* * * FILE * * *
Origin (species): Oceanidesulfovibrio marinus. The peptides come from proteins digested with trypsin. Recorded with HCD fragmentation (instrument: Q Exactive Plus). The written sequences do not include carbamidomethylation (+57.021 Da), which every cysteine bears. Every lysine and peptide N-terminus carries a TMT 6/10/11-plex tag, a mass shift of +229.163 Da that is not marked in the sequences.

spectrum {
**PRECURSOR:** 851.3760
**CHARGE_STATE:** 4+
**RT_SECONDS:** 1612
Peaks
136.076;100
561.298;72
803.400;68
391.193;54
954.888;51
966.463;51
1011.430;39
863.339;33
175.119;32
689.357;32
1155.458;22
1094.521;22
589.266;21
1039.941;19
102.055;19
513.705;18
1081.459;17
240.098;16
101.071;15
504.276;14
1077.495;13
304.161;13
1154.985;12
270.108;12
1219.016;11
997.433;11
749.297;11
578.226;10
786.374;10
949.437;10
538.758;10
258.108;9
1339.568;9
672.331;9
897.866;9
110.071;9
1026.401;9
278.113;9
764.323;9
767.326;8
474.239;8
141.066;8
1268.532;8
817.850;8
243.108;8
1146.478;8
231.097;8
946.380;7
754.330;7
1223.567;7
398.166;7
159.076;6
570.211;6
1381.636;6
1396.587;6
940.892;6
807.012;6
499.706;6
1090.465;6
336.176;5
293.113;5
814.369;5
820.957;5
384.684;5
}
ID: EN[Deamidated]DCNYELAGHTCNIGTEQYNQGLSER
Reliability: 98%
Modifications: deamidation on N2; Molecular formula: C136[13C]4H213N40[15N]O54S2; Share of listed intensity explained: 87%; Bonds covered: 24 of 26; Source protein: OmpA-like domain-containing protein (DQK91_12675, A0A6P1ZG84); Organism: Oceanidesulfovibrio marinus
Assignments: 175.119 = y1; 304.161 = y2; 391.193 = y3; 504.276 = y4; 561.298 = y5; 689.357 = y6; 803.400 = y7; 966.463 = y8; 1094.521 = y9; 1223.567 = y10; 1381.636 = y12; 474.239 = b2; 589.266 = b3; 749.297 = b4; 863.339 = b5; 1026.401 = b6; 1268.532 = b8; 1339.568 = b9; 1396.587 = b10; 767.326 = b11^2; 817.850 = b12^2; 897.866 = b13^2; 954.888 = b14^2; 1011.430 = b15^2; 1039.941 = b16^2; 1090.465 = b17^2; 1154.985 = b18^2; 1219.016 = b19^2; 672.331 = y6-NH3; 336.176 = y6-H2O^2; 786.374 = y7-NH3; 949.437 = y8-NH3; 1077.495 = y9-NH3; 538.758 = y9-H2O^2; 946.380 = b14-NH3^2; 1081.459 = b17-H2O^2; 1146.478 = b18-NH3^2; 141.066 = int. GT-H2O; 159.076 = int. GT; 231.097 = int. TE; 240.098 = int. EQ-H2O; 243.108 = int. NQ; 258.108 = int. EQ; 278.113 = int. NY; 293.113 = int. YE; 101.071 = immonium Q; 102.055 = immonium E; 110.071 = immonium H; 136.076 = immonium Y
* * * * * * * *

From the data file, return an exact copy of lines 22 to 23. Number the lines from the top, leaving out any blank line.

513.705;18
1081.459;17